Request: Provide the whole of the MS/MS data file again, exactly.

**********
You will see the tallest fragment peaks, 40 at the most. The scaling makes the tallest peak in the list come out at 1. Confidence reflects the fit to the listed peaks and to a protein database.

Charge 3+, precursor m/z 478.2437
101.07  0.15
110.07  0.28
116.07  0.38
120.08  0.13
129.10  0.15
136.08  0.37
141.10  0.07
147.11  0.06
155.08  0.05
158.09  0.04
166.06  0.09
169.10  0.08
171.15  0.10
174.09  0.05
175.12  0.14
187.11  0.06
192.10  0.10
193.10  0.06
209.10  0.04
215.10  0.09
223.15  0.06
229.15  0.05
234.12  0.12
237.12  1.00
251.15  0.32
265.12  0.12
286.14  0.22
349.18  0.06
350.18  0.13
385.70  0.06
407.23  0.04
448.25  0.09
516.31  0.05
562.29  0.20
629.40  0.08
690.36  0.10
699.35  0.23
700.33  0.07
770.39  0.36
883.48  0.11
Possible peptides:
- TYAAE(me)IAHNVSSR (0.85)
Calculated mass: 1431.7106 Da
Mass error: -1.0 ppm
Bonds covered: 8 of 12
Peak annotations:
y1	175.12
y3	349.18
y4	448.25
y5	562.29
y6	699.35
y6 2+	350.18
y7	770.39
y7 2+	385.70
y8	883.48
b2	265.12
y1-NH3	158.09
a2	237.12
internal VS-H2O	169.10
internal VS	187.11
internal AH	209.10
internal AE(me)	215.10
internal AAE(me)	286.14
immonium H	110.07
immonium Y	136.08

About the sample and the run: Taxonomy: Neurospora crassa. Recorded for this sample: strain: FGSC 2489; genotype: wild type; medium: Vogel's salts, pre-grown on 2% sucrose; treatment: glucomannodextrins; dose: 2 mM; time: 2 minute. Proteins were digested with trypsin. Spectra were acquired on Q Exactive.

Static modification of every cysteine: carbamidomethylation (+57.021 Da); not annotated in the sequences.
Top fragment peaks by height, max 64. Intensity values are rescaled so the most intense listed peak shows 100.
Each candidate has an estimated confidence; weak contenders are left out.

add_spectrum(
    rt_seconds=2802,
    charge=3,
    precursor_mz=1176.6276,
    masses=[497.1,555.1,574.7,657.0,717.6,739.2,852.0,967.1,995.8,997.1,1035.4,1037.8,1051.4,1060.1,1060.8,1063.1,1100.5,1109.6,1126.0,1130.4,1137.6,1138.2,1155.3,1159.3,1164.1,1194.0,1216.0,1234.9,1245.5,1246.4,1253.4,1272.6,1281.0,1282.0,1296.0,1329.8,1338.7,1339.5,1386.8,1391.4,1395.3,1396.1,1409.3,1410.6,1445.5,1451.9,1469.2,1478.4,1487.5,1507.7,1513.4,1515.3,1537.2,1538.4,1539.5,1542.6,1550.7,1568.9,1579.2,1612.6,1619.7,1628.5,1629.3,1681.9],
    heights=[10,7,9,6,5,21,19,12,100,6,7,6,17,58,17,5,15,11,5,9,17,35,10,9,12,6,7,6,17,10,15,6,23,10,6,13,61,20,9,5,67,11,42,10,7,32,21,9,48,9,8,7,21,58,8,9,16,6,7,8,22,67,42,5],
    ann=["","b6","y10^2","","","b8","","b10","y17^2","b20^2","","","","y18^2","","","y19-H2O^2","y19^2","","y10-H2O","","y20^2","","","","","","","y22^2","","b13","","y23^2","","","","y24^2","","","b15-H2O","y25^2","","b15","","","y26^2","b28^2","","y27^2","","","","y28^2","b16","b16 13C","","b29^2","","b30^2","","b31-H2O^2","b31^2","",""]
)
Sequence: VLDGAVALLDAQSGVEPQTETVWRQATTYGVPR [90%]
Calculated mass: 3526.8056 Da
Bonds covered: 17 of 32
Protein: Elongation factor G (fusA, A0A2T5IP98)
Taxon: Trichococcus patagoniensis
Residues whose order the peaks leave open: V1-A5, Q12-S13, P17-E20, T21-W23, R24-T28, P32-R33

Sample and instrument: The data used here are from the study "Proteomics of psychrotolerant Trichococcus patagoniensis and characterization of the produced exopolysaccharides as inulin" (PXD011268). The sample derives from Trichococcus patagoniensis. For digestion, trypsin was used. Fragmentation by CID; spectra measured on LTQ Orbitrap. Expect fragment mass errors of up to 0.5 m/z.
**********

You will see the tallest fragment peaks, 40 at the most. The scaling makes the tallest peak in the list come out at 1. Confidence reflects the fit to the listed peaks and to a protein database.

Charge 3+, precursor m/z 478.2437
101.07  0.15
110.07  0.28
116.07  0.38
120.08  0.13
129.10  0.15
136.08  0.37
141.10  0.07
147.11  0.06
155.08  0.05
158.09  0.04
166.06  0.09
169.10  0.08
171.15  0.10
174.09  0.05
175.12  0.14
187.11  0.06
192.10  0.10
193.10  0.06
209.10  0.04
215.10  0.09
223.15  0.06
229.15  0.05
234.12  0.12
237.12  1.00
251.15  0.32
265.12  0.12
286.14  0.22
349.18  0.06
350.18  0.13
385.70  0.06
407.23  0.04
448.25  0.09
516.31  0.05
562.29  0.20
629.40  0.08
690.36  0.10
699.35  0.23
700.33  0.07
770.39  0.36
883.48  0.11
Possible peptides:
- TYAAE(me)IAHNVSSR (0.85)
Calculated mass: 1431.7106 Da
Mass error: -1.0 ppm
Bonds covered: 8 of 12
Peak annotations:
y1	175.12
y3	349.18
y4	448.25
y5	562.29
y6	699.35
y6 2+	350.18
y7	770.39
y7 2+	385.70
y8	883.48
b2	265.12
y1-NH3	158.09
a2	237.12
internal VS-H2O	169.10
internal VS	187.11
internal AH	209.10
internal AE(me)	215.10
internal AAE(me)	286.14
immonium H	110.07
immonium Y	136.08

About the sample and the run: Taxonomy: Neurospora crassa. Recorded for this sample: strain: FGSC 2489; genotype: wild type; medium: Vogel's salts, pre-grown on 2% sucrose; treatment: glucomannodextrins; dose: 2 mM; time: 2 minute. Proteins were digested with trypsin. Spectra were acquired on Q Exactive.

Static modification of every cysteine: carbamidomethylation (+57.021 Da); not annotated in the sequences.
Top fragment peaks by height, max 64. Intensity values are rescaled so the most intense listed peak shows 100.
Each candidate has an estimated confidence; weak contenders are left out.

add_spectrum(
    rt_seconds=2802,
    charge=3,
    precursor_mz=1176.6276,
    masses=[497.1,555.1,574.7,657.0,717.6,739.2,852.0,967.1,995.8,997.1,1035.4,1037.8,1051.4,1060.1,1060.8,1063.1,1100.5,1109.6,1126.0,1130.4,1137.6,1138.2,1155.3,1159.3,1164.1,1194.0,1216.0,1234.9,1245.5,1246.4,1253.4,1272.6,1281.0,1282.0,1296.0,1329.8,1338.7,1339.5,1386.8,1391.4,1395.3,1396.1,1409.3,1410.6,1445.5,1451.9,1469.2,1478.4,1487.5,1507.7,1513.4,1515.3,1537.2,1538.4,1539.5,1542.6,1550.7,1568.9,1579.2,1612.6,1619.7,1628.5,1629.3,1681.9],
    heights=[10,7,9,6,5,21,19,12,100,6,7,6,17,58,17,5,15,11,5,9,17,35,10,9,12,6,7,6,17,10,15,6,23,10,6,13,61,20,9,5,67,11,42,10,7,32,21,9,48,9,8,7,21,58,8,9,16,6,7,8,22,67,42,5],
    ann=["","b6","y10^2","","","b8","","b10","y17^2","b20^2","","","","y18^2","","","y19-H2O^2","y19^2","","y10-H2O","","y20^2","","","","","","","y22^2","","b13","","y23^2","","","","y24^2","","","b15-H2O","y25^2","","b15","","","y26^2","b28^2","","y27^2","","","","y28^2","b16","b16 13C","","b29^2","","b30^2","","b31-H2O^2","b31^2","",""]
)
Sequence: VLDGAVALLDAQSGVEPQTETVWRQATTYGVPR [90%]
Calculated mass: 3526.8056 Da
Bonds covered: 17 of 32
Protein: Elongation factor G (fusA, A0A2T5IP98)
Taxon: Trichococcus patagoniensis
Residues whose order the peaks leave open: V1-A5, Q12-S13, P17-E20, T21-W23, R24-T28, P32-R33

Sample and instrument: The data used here are from the study "Proteomics of psychrotolerant Trichococcus patagoniensis and characterization of the produced exopolysaccharides as inulin" (PXD011268). The sample derives from Trichococcus patagoniensis. For digestion, trypsin was used. Fragmentation by CID; spectra measured on LTQ Orbitrap. Expect fragment mass errors of up to 0.5 m/z.